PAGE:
TO MAKE South African index funds as attractive as their global counterparts, fund managers need to rethink their pricing model and, in many cases, their business models.
This is the opinion of Tobie van Heerden, Managing Director of 10X Investments.
South African asset managers are lagging behind developed world leaders in terms of moving from actively managed funds to index funds, and South Africa is “the world leader in our financial services industry”, says Van Heerden.
âThe numbers are woefully low,â he says. âIn the investment trust space, for example, only 6% of funds in South Africa are passive. Compare that to the UK, where around 18% of funds are passive. In the institutional space, our numbers are even lower than that, compared to 30% in the UK. ”
Passive funds have also grown rapidly in the US, with over 40% of the market in passive funds, but many will see the UK as a better comparison, due to the so-called tax levy in the US. United.
The slow adoption rate in South Africa comes despite established evidence, both locally and internationally, that passive funds have a compelling investment case in any portfolio.
âThere is no doubt that passive funds should be part of an investment strategy in most cases,â says Van Heerden, who joined 10X after having worked for a long time for Ninety One (formerly Investec Asset Management), where he headed the Middle East and Asia post office in charge of the company’s institutional affairs in South Africa.
He says the main reason for the “disconnect” between the growth of indexation in South Africa and the rest of the world is that the prices of passive investments in South Africa are too high.
âOver the past 20 years, the average total expense ratio on mutual funds, both active and passive, has fallen from 0.93% to 0.41%,â Van Heerden said, referring to Morningstar global figures. âThe average fund commission is 0.62% for assets and 0.12% for liabilities. In South Africa the active funds are around 0.75%, while the passive price is around 0.40% â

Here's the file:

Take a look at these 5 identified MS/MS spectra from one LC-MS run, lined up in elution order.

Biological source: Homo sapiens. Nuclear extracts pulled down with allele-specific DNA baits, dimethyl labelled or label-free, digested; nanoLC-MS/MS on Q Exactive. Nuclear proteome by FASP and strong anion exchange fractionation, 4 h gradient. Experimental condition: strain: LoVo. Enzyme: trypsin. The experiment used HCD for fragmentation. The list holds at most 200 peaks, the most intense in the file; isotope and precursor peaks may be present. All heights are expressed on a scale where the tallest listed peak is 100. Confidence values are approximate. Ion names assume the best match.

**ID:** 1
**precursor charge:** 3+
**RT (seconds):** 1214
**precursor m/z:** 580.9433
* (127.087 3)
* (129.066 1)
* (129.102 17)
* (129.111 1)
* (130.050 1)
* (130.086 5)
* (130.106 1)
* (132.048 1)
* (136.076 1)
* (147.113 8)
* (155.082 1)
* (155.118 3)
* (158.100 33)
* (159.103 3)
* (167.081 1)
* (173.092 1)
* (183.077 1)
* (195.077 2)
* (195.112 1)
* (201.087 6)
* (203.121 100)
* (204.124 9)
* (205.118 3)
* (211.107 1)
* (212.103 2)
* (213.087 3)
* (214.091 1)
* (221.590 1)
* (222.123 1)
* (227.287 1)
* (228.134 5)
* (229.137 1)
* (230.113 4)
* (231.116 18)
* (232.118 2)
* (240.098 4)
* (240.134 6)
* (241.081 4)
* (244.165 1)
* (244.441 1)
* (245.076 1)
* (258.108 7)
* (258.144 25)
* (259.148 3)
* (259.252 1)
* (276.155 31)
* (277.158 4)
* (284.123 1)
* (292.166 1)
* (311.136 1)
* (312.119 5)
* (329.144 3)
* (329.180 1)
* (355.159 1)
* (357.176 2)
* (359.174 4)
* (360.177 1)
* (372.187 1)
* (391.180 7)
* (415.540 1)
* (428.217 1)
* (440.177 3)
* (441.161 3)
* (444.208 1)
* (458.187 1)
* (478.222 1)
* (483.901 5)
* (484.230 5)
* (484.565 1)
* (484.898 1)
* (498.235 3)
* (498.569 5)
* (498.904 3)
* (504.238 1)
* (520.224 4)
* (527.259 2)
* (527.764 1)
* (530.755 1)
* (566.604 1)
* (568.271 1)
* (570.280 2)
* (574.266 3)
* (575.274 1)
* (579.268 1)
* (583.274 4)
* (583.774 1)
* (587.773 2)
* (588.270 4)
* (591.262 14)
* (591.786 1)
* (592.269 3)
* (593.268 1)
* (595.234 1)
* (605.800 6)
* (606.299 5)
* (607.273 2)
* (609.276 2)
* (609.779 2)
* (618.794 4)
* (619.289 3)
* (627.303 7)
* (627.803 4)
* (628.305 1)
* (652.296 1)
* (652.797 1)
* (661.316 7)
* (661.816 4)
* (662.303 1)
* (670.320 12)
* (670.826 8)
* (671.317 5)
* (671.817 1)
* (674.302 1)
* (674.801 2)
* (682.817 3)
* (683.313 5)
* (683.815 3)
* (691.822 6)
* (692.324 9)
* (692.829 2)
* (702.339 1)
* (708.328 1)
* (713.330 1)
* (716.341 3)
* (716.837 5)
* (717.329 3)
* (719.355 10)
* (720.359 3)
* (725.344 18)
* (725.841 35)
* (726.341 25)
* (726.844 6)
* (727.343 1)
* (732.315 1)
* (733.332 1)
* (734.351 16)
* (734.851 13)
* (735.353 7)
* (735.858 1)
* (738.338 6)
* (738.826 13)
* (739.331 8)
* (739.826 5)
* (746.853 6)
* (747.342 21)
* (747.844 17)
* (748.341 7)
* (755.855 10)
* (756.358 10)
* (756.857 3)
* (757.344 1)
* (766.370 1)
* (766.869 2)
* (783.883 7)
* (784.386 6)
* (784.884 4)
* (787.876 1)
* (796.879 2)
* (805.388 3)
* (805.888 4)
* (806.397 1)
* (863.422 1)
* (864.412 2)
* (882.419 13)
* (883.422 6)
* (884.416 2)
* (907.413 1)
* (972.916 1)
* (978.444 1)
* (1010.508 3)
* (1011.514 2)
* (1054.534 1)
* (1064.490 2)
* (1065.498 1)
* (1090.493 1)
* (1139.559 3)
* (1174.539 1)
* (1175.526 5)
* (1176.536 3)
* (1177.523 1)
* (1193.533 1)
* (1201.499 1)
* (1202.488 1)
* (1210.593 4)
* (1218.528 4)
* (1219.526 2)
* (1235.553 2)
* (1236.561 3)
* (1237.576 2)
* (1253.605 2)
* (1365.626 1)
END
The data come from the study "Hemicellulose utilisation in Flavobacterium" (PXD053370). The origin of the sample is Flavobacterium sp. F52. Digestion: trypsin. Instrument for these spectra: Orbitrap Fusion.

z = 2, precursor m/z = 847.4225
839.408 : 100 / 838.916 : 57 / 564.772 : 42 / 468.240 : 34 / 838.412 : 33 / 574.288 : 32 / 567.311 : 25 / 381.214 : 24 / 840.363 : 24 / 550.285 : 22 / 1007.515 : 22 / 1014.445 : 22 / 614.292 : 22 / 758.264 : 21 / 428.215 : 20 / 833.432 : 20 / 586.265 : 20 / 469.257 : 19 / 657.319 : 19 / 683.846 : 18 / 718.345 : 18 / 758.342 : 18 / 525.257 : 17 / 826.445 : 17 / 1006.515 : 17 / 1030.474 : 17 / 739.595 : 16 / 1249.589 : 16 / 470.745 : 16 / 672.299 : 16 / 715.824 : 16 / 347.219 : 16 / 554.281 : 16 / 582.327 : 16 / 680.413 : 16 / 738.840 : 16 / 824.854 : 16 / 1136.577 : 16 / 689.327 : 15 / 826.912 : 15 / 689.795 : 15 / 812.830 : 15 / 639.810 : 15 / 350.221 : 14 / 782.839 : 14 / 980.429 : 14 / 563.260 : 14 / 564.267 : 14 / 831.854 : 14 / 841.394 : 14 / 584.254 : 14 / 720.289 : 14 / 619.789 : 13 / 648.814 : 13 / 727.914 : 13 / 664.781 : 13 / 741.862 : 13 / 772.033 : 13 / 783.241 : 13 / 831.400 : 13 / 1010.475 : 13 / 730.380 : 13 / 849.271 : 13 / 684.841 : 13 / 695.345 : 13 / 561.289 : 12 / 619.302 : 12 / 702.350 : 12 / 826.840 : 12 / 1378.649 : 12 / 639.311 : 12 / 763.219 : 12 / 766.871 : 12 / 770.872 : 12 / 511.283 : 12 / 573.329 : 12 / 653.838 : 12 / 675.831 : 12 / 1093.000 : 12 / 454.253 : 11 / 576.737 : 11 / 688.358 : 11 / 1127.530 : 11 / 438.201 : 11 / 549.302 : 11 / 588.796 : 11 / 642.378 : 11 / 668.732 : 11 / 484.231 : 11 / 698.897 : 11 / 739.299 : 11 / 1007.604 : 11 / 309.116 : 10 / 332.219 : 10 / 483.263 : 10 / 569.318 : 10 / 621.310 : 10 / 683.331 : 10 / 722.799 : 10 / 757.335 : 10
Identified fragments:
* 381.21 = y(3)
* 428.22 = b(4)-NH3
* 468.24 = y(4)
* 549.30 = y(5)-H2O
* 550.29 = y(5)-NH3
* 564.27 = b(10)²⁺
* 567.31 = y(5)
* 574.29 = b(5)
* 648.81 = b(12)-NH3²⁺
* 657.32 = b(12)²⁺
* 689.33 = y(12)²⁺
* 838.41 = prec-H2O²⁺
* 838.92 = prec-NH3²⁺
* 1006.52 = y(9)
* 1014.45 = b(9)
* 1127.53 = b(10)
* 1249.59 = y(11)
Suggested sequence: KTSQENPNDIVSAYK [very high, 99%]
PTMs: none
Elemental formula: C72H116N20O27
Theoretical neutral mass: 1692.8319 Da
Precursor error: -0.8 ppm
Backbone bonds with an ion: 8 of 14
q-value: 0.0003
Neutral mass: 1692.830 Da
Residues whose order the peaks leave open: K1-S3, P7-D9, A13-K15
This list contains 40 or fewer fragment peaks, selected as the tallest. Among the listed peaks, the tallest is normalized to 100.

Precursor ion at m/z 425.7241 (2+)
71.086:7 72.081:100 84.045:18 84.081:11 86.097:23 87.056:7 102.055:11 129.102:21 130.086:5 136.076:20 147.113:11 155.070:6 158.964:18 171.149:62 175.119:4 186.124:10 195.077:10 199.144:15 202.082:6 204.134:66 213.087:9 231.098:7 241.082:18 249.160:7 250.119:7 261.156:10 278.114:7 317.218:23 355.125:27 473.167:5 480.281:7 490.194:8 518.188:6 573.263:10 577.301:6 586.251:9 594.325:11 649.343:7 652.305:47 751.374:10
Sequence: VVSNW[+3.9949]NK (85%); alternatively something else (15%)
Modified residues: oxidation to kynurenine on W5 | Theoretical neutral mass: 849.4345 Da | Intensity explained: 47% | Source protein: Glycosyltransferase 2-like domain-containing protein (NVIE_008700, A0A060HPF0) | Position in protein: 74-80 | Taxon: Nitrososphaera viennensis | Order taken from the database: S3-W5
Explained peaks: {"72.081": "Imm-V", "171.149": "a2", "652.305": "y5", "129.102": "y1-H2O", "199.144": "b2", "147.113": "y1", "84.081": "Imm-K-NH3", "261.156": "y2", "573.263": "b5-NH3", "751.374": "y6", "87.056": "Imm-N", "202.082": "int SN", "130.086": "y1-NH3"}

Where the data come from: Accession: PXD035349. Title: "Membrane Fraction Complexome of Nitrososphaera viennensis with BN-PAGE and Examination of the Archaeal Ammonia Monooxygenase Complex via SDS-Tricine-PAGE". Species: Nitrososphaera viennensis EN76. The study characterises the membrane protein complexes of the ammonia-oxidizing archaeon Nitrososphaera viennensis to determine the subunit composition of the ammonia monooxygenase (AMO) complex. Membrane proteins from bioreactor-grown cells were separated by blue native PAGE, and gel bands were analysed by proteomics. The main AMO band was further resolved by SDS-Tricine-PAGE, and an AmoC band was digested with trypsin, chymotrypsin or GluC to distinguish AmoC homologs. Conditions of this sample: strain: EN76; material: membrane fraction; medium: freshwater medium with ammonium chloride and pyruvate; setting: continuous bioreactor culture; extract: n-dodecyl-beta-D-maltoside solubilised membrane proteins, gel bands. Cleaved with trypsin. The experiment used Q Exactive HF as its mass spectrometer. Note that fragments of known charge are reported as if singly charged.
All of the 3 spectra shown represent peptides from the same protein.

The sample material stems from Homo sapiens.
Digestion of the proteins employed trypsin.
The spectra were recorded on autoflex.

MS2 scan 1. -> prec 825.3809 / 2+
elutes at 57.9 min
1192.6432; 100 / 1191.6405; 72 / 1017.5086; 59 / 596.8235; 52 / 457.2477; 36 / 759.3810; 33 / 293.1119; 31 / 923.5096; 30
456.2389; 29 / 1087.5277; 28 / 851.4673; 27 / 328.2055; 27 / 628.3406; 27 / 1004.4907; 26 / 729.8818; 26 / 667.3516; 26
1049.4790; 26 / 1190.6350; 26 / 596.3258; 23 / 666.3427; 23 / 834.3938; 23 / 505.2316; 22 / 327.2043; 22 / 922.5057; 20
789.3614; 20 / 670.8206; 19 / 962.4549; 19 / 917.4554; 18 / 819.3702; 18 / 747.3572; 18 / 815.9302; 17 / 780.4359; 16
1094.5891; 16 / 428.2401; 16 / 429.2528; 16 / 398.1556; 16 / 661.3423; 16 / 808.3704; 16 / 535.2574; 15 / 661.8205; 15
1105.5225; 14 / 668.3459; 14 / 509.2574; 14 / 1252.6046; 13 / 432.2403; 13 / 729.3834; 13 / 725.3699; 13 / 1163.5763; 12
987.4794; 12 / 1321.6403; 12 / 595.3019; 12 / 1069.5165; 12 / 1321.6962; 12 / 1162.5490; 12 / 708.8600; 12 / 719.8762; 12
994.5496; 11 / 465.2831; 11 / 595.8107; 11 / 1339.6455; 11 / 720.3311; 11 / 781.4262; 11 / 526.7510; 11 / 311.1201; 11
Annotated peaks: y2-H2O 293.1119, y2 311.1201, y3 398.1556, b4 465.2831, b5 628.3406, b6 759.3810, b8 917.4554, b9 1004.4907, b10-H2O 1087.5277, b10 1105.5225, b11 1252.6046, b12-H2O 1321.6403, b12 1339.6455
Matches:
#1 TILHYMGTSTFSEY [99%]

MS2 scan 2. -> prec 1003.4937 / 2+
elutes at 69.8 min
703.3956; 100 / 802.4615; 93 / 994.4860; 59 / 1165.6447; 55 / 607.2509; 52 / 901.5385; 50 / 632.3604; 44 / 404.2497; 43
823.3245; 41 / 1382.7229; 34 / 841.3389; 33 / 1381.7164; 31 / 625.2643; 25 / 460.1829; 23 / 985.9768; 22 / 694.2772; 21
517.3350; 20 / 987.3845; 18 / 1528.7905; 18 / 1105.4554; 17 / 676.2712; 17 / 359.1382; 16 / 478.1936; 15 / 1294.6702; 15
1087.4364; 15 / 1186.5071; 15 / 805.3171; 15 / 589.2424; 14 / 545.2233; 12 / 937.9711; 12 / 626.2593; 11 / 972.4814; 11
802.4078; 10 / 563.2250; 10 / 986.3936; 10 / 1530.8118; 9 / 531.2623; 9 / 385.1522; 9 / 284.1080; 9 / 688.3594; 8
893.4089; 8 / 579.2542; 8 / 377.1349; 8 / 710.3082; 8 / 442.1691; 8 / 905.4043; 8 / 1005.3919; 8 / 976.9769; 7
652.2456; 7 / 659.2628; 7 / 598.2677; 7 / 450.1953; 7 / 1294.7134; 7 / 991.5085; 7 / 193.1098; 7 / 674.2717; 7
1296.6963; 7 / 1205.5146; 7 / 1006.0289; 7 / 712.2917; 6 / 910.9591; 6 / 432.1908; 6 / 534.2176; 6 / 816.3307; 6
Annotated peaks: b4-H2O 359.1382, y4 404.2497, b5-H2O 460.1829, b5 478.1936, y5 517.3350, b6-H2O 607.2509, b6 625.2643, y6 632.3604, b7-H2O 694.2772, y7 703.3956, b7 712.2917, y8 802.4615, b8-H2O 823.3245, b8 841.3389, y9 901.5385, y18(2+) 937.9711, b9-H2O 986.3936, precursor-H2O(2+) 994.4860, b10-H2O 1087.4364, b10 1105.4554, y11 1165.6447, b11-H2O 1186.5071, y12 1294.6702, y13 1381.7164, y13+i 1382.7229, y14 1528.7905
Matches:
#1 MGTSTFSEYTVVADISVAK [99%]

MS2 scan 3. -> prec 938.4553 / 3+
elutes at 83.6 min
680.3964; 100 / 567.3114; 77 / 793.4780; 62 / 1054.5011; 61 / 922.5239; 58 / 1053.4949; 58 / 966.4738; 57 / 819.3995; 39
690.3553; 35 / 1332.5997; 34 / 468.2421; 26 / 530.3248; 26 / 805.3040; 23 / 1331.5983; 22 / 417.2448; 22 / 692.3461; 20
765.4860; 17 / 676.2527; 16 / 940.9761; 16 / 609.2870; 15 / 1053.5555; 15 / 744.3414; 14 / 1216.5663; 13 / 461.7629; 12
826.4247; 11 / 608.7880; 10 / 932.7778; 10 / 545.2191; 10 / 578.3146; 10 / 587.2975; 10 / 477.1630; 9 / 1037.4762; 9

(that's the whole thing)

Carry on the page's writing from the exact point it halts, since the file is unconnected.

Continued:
He sees two main reasons South Africa’s passive asset management is âtotally out of whackâ compared to the global industry: convoluted business models and a sub-optimal pricing mechanism.
âThe business models for passive gamers in South Africa are convoluted and as a result the fees are not what they should be. The difference between what you pay for an asset and a liability is not big enough for investors.
âWhy should I pay 0.65% for a passive Chinese fund when I can pay 1% or less for an active fund, in an alpha-rich universe. If we can provide 0.20% to 0.25% exposure to China, the discussion becomes different.
âIf you look at the two biggest players in South Africa, one is tied to a life insurer and has to bear high overhead costs, while the other is essentially a multi-manager.
âAt the moment, there is no clear, independent passive house that is big enough to really compete in the market,â he says, adding that the big traditional players are unlikely to lead the way in reducing passive charges.
“If you are sitting in a house where you have significant overhead costs that you have to pay to your mothership, it is very difficult to bring the costs down.”
Ultimately, change will only come when passive funds fundamentally change the way they operate. âA truly independent house must eliminate inefficiencies, must build a ladder, and must have meritocracies in place that allow it to lower costs. Passive play is the winner takes it all.
The other big part of the problem is how the fees are calculated. Van Heerden says it appears fund managers are looking at their competition to determine what the highest price clients are willing to pay. Downward pressure arises when competitors are lower.
Van Heerden argues that the starting point should be: how much does it cost to manufacture these products, and what is a reasonable profit margin?
âIf the fees you get are way above the market, then this is something you are not efficient at and there is work to be done. “
He adds that what has motivated world leaders is efficiency and scale: âThe biggest players take the lion’s share of inflows because they have scale and can aggressively lower their prices. . “